10 April 2008
In 1996, I attended a writing conference in Key West whose guest authors included Rick Bass, Annie Dillard, Gretel Ehrlich, Jim Harrison, Thomas McGuane, John Nichols, Doug Peacock, Peter Matthiessen, and Gary Snyder. Snyder and Matthiessen were prevented from coming by huge winter storms that stopped air traffic west of Colorado. I had looked forward to seeing them, though I had met Mr. Mattiessen several times before. Still, the conference was a hoot, and Jim Harrison and his old friend, Tom McGuane, stole the show. It was by sheer dint of intelligence that they were able to do so. They are geniuses, that much was evident and clear, each in his own way.
McGuane, handsome and intense, seemed focussed and irritated as he listened to other authors speaking while Harrison seemed laconic and bored. Just when you thought that he might have fallen into sleep, however, he would espouse some learned gem that made the afternoon worthwhile. Harrison wore the same jacket and t-shirt each day, both frayed and dirty. He was large, leaning toward amorphous, but there was a broken power in his presence that seemed, even in its diminished form, greater than mere mortal.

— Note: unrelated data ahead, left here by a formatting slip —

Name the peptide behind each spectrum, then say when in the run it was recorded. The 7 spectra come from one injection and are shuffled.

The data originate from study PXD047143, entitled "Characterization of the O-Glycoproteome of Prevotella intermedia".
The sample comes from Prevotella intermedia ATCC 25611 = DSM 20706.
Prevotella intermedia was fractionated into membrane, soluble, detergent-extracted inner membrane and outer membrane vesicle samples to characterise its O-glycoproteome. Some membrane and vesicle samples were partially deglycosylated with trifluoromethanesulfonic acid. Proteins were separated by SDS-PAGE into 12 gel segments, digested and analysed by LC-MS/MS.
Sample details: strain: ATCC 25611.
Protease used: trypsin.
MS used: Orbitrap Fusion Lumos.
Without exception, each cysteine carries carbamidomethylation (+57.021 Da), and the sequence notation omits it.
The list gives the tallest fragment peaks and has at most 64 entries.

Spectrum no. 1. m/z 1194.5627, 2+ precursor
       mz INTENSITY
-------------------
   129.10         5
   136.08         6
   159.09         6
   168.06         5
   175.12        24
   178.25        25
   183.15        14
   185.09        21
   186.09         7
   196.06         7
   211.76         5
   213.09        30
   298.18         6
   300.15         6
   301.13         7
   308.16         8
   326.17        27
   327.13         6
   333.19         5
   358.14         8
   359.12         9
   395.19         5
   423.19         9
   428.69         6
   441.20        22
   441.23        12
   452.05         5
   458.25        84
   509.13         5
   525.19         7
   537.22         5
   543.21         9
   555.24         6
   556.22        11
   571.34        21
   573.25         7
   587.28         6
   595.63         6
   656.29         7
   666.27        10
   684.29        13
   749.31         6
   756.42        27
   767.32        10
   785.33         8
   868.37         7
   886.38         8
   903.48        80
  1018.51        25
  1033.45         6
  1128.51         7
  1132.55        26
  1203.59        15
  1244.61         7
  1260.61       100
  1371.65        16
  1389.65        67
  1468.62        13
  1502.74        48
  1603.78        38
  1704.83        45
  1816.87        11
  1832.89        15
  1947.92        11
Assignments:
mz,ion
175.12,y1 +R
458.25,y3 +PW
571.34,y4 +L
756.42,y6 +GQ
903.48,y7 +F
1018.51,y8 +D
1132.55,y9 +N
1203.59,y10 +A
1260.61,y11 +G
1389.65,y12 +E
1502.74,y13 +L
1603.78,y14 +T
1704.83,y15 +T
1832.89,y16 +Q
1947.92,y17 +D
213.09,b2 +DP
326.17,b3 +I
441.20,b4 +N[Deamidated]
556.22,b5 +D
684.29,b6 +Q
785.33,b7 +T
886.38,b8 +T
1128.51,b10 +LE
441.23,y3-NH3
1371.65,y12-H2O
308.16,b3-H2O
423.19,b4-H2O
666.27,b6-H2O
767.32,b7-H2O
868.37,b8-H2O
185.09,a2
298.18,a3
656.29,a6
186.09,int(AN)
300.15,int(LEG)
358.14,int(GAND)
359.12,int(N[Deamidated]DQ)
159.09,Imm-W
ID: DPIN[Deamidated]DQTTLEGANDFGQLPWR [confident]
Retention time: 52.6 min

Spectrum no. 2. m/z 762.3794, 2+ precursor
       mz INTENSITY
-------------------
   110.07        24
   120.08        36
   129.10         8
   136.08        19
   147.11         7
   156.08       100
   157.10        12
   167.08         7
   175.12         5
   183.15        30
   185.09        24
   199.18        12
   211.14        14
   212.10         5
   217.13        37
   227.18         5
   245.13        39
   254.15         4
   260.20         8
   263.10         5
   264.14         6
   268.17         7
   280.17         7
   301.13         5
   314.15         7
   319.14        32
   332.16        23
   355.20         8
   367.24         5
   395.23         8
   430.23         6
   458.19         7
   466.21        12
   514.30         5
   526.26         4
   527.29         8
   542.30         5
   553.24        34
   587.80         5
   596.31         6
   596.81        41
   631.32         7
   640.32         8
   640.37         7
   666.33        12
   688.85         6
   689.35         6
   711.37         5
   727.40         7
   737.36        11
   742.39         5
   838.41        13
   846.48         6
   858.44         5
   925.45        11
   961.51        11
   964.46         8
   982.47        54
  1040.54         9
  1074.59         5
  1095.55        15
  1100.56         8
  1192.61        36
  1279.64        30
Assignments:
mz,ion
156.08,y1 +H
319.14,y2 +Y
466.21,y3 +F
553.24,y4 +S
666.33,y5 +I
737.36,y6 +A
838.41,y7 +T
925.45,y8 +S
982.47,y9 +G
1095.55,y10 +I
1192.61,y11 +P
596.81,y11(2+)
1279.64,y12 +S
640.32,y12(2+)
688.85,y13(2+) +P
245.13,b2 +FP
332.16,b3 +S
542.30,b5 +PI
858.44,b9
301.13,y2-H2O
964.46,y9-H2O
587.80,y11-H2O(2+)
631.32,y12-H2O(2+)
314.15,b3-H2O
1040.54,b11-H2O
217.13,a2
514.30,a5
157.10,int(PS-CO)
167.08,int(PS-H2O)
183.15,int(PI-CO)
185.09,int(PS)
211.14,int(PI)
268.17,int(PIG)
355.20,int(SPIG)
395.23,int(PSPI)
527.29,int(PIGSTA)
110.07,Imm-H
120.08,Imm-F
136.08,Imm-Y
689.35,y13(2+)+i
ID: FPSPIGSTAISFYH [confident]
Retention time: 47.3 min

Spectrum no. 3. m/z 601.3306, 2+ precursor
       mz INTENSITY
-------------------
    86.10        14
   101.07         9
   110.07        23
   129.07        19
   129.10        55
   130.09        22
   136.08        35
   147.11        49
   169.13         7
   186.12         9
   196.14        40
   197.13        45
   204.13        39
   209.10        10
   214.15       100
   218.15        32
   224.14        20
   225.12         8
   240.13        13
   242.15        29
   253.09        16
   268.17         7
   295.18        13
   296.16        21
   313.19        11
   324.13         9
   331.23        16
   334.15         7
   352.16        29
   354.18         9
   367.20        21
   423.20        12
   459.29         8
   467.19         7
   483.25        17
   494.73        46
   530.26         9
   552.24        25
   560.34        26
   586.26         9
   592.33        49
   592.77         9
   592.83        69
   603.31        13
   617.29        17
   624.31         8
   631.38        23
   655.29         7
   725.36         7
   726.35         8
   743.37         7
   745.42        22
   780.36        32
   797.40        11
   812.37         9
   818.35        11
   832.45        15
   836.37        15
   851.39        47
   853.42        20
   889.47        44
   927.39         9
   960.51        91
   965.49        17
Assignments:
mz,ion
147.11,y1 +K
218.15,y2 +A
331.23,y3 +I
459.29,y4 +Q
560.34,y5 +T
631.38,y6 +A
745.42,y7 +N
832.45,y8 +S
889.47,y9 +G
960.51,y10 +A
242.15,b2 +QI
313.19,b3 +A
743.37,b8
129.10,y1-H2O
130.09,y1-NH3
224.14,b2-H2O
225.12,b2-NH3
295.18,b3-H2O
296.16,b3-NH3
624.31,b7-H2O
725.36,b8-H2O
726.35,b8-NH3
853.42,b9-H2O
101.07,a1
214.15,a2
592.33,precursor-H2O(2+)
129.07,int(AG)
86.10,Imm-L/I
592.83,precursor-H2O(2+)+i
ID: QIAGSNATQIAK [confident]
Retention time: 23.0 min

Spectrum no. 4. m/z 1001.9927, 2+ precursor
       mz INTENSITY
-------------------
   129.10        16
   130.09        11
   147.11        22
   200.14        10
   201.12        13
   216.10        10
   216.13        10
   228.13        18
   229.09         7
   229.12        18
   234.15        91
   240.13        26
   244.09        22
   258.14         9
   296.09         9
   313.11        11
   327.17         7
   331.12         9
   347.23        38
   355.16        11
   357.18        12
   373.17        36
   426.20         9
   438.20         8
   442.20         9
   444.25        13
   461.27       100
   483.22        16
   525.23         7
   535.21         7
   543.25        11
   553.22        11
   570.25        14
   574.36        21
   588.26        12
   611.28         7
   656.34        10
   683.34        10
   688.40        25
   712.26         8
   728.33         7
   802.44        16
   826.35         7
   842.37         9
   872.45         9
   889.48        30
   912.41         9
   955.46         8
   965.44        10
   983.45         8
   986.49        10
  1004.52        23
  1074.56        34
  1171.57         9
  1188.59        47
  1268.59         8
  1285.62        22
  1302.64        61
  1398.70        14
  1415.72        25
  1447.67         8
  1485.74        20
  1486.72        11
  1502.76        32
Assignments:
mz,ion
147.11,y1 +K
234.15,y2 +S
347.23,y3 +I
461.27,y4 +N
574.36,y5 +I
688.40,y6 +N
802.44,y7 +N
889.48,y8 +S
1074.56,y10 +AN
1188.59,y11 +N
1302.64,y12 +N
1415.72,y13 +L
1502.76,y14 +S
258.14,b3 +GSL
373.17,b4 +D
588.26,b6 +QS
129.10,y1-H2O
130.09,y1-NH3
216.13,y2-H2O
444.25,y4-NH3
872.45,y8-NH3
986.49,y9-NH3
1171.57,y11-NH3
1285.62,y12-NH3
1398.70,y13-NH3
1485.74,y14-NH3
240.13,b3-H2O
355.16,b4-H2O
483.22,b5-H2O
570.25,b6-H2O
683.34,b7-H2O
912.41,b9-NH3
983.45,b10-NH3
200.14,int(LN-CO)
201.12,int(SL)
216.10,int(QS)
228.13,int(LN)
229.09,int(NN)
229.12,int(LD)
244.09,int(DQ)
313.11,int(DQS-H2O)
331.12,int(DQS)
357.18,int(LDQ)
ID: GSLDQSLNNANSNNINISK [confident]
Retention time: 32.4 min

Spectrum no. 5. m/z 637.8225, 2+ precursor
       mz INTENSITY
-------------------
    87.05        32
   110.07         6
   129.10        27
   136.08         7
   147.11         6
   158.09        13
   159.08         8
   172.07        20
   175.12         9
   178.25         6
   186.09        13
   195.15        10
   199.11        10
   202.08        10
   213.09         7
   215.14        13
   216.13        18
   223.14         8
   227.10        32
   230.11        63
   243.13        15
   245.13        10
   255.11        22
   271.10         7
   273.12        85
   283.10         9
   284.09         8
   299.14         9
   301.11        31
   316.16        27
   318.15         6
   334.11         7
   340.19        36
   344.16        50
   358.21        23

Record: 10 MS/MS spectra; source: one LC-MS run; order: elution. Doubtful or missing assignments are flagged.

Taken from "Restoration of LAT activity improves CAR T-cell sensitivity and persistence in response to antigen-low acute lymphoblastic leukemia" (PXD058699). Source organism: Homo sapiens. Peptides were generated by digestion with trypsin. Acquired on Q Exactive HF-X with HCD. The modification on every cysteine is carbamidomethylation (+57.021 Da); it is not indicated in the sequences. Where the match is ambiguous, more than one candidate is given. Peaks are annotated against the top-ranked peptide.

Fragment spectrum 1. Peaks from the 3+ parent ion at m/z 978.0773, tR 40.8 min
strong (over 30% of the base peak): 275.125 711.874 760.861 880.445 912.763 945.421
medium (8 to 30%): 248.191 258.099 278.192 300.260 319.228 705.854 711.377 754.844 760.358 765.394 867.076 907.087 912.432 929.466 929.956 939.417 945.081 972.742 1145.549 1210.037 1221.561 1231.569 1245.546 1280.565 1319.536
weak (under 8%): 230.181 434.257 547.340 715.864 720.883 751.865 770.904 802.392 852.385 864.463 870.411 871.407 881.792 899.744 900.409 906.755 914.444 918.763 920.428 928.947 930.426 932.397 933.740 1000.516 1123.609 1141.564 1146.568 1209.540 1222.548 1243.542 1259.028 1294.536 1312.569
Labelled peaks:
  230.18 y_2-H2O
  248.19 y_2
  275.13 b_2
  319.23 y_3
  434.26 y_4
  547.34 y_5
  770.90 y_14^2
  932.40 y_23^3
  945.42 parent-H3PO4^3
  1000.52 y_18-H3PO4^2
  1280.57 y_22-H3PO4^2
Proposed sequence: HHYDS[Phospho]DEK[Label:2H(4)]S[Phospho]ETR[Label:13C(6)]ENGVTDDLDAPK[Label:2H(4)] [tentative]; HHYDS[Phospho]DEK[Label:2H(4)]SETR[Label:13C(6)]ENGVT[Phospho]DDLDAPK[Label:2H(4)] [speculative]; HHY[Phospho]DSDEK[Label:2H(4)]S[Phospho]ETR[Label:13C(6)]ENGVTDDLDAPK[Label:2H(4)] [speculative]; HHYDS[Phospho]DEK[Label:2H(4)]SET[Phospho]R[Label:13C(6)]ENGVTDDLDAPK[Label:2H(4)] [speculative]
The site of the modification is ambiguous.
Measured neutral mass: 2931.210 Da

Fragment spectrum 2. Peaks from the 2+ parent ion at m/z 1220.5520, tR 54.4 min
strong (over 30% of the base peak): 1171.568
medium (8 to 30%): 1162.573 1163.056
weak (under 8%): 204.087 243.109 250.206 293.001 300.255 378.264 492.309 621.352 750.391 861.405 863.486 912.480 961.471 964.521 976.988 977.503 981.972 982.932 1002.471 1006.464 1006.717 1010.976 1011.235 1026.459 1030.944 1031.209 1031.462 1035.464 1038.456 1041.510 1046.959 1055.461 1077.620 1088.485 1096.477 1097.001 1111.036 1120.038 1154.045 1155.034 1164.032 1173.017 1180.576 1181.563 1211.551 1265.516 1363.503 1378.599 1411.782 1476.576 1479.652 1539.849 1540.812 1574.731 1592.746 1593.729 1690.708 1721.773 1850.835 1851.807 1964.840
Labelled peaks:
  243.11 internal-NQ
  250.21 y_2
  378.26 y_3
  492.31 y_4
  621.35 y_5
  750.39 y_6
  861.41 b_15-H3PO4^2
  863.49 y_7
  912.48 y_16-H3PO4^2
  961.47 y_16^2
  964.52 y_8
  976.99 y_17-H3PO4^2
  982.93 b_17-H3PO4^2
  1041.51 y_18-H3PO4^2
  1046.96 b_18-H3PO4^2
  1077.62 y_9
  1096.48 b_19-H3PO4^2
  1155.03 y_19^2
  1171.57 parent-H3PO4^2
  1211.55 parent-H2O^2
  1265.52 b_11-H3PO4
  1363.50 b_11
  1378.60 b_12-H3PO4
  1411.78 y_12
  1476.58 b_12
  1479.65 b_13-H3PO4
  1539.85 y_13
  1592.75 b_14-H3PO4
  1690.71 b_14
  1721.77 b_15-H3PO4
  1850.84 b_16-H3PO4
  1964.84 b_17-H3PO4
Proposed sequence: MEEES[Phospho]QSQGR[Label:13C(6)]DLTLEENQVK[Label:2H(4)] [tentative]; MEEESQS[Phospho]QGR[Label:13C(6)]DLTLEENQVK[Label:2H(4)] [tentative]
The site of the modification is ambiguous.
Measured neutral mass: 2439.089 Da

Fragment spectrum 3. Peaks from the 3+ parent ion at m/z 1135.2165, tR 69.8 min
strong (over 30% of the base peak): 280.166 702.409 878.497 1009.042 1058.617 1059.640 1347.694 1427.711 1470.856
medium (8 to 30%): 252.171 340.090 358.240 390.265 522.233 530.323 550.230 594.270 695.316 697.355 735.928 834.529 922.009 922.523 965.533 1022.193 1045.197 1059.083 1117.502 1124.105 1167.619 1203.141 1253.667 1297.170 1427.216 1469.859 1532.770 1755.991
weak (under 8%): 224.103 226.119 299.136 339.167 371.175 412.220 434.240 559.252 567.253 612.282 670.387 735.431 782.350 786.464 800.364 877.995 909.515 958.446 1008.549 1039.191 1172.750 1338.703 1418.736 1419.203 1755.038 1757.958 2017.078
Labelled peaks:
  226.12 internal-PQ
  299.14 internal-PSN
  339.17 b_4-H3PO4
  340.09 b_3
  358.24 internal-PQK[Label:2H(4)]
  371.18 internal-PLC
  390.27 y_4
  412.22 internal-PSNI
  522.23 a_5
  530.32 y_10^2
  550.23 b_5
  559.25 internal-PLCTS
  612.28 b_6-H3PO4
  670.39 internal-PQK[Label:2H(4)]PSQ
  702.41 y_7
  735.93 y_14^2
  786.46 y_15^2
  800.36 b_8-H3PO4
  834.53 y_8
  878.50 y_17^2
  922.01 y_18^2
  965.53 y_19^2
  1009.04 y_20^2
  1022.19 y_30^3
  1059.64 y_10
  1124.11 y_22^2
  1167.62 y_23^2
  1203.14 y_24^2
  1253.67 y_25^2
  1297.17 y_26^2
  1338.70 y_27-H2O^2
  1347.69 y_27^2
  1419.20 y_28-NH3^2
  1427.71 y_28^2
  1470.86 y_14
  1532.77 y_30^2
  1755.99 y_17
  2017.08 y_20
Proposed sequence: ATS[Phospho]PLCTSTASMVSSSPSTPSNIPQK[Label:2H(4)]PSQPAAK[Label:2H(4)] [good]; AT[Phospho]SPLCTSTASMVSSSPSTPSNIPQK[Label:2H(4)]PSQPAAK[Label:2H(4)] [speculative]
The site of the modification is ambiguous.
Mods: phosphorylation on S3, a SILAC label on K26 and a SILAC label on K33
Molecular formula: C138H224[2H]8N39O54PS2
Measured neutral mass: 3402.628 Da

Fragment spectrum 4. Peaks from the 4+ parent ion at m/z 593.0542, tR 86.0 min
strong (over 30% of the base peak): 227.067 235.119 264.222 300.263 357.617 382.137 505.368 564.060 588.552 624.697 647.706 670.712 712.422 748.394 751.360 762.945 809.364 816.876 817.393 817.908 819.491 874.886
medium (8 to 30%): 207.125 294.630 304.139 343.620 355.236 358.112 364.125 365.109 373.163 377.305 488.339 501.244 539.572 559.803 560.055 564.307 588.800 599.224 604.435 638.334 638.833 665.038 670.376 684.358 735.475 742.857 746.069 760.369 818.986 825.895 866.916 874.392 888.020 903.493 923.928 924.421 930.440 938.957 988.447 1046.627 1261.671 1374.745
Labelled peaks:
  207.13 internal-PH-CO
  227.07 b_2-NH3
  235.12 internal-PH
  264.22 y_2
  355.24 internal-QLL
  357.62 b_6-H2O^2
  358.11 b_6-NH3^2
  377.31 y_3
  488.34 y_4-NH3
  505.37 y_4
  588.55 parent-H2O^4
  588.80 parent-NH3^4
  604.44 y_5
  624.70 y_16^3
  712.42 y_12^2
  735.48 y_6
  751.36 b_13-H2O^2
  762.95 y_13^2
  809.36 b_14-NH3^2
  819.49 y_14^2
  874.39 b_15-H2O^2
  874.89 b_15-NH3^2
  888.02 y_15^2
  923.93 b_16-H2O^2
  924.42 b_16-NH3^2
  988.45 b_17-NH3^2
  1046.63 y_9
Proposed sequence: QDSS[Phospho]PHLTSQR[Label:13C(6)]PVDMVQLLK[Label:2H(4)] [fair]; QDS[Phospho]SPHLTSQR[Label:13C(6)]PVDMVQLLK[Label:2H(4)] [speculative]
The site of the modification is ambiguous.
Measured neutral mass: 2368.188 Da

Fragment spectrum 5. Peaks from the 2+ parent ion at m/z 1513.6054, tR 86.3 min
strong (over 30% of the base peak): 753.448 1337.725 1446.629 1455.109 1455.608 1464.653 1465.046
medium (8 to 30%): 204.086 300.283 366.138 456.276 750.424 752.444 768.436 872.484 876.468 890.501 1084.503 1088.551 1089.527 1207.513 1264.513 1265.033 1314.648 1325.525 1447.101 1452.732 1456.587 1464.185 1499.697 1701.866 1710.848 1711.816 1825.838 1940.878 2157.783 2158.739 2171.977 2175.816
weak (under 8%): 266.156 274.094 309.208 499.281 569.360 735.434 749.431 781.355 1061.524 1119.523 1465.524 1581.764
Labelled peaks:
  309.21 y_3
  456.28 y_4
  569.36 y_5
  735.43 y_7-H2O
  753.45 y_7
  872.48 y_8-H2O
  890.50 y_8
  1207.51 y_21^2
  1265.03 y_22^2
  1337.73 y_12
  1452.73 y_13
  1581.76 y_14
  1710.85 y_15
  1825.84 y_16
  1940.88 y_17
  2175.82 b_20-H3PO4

I took this photograph just before a very frail, elderly lady introduced herself. It was John Steinbeck's widow, and she had been in the audience for a number of days, unrecognized and unnoticed. I had only my Olympus XA with its attached flash, and the automatic exposure caught something in the foreground, so the picture I took turned out to be unprintable. It was an historic occasion and it is lost.
There is nothing intimate about this portrait, nothing to recommend it but the fierce presence of this author. We see him here a gourmand and a glutton, plagued by gout, limping as he walked with the aid of a cane, his famous wandering eye pointing toward some distant star, his fierce passions at last overtaking him. He once said, "I no longer know if I am thinking or writing." I look into that one good eye and begin to understand.
Text and photo: Wiliam Schmidt
If you want to know more about Jim Harrison, this interview in The Morning News (2004) could be a good start.